No Relief for the Cubs – Cubs 2, Phillies 9

Game Thirty-Seven – Cubs 2, Phillies 9
WP – Jose Contreras (1-0) LP – Shawn Camp (2-2) Save – None

Wednesday night’s game between the Cubs and Phillies was tied at two going into the eighth inning. Matt Garza labored through a 6 2/3 inning start but allowed only two runs and kept his team in the game. Alfonso Soriano (1-for-3 with a home run and two RBI) drove in the Cubs’ two runs with his second home run in as many games, a two-run line drive homer to left center in the fourth and gave the Cubs a brief 2-1 lead.

Carlos Ruiz broke the 2-2 tie with his seventh longball of the year with one out in the eighth off Shawn Camp … then the Cubs’ pen imploded in the ninth. The Phillies scored six runs in the ninth and turned a close ballgame into a blowout.

After the Phillies loaded the bases with no outs against the recently recalled Scott Maine, Michael Bowden gave up a two-run single to Ty Wigginton then a pinch-hit grand slam to Hector Luna.

Matt Garza admitted after the game that he is not back to full strength from his bout with the flu. Garza allowed two runs on eight hits with a walk and two strikeouts in 6 2/3 innings. If not for two inning ending double plays turned in by the Cubs’ defense, Garza’s final line might have looked a lot different. Garza could not put hitters away early, coupled with his yips, he ran up his pitch count and left in the seventh after throwing 107 pitches, 70 for strikes.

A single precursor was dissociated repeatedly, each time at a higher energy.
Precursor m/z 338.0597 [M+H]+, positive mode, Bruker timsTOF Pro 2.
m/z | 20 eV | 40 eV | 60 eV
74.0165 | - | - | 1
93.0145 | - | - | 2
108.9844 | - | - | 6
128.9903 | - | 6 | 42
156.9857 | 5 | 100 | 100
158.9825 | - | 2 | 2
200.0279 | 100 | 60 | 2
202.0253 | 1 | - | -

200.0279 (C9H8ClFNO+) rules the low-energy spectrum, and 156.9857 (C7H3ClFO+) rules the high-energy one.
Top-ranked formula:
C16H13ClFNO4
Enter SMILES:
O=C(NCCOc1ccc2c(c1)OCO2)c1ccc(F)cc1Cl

While the Cubs’ pen was horrible again, the offense was a no show on Wednesday night. There were only two highlights in nine innings … a two-run home run by Alfonso Soriano in the fourth and a 14-pitch at bat by Bryan LaHair that preceded Soriano’s second longball in as many games.

The Cubs managed just three hits and no walks Wednesday night. Phillies’ pitching retired the last 17 batters they faced. The Cubs did not manage a single baserunner after Soriano’s homer in the fourth.

Bryan LaHair (0-for-4 with a run scored) reached on an error by Juan Pierre and scored on Alfonso Soriano’s home run but his streak of reaching base safely ended at 32 games.

With Wednesday’s loss, the Cubs dropped to 15-22 on the season …